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Fridges are great. They're great when covered in pages from old comic books, they're great bare and I'm increasingly of the opinion that they're great when they double as chalkboards. I say that, of course, because a few months back (call it October 2009 or so), I painted the fridge with chalkboard paint. It's handy for keeping a running list of groceries in stock, shopping lists, or in the case of the front of the freezer at the moment, my resolution for 2010.

Low art china cabinet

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My parents have a china cabinet, full up of all the ancestral stuff. In my life, a china cabinet would be inappropriate. Such a severe piece of furniture would put my plastic cups and mismatched mugs to shame. Below is my answer to display storage. It has the same function as a china cabinet, that of showing off my tableware, but lacks the gravitas of more traditional styles. Mine is made of milk crates and the slats from a broken IKEA bed. It's held together by nuts, bolts and some truly massive washers. I quite like it. It isn't, however, new, only newly documented. It was built in either late 2007 or early 2008. But I've been on a documentation spree lately, so here it is.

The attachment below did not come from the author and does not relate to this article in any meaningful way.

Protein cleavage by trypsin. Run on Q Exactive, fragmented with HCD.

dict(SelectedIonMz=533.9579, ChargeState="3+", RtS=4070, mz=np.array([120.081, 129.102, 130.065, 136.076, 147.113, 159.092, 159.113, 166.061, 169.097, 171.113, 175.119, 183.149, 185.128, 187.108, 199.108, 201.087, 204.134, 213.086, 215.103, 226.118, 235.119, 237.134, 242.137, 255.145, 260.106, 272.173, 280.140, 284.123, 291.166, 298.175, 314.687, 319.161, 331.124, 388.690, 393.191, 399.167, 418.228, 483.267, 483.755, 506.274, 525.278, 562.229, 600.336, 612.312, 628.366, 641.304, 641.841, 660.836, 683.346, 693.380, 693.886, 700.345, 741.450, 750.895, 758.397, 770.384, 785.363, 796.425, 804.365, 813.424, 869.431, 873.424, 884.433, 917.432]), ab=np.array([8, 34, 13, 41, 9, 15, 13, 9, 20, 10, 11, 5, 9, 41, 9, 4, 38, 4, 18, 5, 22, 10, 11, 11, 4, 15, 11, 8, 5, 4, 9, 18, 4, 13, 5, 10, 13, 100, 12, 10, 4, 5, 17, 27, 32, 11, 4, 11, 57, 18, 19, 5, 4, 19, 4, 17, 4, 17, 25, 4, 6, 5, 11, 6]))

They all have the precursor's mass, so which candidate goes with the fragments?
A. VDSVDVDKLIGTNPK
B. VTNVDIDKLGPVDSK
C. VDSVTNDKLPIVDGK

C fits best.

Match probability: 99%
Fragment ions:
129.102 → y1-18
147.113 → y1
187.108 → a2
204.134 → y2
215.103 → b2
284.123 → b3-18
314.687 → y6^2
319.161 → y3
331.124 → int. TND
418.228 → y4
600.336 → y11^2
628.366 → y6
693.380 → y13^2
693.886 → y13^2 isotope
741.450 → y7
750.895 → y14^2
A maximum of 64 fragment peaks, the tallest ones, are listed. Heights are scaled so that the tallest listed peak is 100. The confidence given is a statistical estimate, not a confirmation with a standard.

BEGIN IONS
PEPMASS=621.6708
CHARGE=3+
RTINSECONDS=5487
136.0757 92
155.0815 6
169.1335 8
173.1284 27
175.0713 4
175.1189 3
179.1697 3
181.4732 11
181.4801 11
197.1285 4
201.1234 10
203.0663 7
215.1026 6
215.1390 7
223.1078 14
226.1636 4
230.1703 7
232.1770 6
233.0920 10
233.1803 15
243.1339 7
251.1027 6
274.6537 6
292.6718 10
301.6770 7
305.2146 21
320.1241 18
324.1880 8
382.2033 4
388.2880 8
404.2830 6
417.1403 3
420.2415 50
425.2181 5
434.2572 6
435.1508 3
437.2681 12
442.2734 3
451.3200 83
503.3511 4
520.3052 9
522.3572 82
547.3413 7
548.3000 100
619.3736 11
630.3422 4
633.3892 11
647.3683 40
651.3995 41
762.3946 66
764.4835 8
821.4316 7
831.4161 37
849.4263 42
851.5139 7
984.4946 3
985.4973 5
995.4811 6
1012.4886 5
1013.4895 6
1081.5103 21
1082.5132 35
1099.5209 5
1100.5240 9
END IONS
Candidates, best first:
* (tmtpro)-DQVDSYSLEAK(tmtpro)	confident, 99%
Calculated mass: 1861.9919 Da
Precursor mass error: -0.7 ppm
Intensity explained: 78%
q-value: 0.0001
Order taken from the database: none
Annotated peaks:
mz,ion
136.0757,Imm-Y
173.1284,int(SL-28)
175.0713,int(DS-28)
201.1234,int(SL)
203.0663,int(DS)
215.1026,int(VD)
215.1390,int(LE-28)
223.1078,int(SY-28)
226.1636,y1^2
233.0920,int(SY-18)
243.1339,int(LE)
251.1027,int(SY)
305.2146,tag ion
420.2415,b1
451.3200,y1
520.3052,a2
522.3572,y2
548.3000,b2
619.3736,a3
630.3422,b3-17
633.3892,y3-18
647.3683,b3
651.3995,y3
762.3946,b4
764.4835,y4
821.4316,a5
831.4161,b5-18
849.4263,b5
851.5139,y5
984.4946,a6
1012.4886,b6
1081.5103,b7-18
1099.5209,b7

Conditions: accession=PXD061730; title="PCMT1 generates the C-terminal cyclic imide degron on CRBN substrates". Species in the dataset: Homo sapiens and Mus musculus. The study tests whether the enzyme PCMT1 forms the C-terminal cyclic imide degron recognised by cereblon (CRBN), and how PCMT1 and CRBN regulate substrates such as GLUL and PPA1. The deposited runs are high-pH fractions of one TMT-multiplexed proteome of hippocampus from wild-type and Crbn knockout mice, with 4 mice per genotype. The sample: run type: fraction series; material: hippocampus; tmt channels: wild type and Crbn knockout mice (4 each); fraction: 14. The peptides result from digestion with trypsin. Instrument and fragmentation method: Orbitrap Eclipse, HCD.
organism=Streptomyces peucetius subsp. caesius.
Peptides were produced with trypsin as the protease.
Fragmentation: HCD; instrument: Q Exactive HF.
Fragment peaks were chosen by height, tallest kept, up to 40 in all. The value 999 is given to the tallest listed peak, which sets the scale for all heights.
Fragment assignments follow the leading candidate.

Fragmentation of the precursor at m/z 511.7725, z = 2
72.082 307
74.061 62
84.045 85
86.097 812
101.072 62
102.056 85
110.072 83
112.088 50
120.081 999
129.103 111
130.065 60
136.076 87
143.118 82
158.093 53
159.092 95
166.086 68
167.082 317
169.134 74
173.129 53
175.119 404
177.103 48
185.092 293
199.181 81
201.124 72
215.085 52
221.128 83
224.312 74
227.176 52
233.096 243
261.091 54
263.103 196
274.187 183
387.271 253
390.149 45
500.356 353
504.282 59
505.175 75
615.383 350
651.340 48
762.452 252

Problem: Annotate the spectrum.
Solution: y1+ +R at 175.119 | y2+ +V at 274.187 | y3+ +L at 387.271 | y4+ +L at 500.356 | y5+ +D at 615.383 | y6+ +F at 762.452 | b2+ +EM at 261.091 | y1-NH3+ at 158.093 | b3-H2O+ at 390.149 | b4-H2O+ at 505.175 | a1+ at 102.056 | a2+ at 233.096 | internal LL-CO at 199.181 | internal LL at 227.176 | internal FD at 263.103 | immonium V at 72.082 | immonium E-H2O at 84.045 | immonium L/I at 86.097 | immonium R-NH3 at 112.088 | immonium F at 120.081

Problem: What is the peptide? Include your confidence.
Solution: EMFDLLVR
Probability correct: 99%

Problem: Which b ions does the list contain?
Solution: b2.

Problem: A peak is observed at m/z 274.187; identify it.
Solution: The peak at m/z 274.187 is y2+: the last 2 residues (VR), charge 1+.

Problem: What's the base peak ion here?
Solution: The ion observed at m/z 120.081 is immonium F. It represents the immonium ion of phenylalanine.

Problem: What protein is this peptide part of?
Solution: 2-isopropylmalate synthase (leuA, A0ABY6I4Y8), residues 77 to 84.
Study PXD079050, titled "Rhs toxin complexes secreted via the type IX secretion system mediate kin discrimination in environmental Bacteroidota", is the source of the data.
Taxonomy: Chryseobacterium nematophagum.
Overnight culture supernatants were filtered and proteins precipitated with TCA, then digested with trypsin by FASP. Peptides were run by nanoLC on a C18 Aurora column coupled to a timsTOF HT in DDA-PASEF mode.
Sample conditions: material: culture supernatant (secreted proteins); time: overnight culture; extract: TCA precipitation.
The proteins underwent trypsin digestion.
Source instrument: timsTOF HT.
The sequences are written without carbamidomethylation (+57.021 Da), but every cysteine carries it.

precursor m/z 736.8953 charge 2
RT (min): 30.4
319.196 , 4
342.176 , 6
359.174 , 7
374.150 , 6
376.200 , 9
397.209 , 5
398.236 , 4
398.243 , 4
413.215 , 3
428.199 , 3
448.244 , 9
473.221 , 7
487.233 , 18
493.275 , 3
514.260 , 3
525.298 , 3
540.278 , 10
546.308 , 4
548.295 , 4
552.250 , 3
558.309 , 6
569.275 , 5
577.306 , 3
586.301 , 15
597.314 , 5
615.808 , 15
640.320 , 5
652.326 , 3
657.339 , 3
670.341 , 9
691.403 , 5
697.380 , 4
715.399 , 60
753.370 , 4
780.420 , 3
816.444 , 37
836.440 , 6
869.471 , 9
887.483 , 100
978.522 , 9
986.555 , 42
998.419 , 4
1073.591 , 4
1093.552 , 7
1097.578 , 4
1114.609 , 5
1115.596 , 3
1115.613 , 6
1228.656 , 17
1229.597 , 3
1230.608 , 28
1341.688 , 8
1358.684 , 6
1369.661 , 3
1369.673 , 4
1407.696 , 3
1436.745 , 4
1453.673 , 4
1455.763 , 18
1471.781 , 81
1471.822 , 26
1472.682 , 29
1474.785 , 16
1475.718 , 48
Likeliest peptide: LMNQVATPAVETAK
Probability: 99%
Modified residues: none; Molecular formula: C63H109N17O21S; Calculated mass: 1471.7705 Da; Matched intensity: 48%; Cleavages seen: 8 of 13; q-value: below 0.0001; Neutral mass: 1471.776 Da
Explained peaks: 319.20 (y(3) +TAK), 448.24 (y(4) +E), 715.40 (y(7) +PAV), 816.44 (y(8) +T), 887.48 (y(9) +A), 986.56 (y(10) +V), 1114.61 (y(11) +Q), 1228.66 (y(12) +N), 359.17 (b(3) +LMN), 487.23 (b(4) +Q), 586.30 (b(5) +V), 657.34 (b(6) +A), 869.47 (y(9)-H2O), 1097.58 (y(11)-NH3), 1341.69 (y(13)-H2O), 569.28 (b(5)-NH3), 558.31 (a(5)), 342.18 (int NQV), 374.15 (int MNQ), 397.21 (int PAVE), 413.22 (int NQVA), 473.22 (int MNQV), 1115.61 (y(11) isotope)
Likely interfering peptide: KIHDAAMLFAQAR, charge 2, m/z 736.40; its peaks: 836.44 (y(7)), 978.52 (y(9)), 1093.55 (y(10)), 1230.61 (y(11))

Umbrella Lamp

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Close to a year ago, I made the umbrella lamp. I'm posting it now because I've finally gotten around to documenting. It's fairly simple. The umbrella lamp is an old IKEA lamp with some bits removed and an equally old umbrella that's undergone much the same treatment. The light bounces off the umbrella spines, creating a slightly sparkly effect. It also casts a pretty excellent shadow. In short, dismembered IKEA lamp + broken umbrella = umbrella lamp.

Truth in design, Truth in production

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There's a design principle that I've often taken for granted. Distilled down to one word, it's Truth, with a capital T. But what is Truth in design? How does it apply? What, in short, does it mean?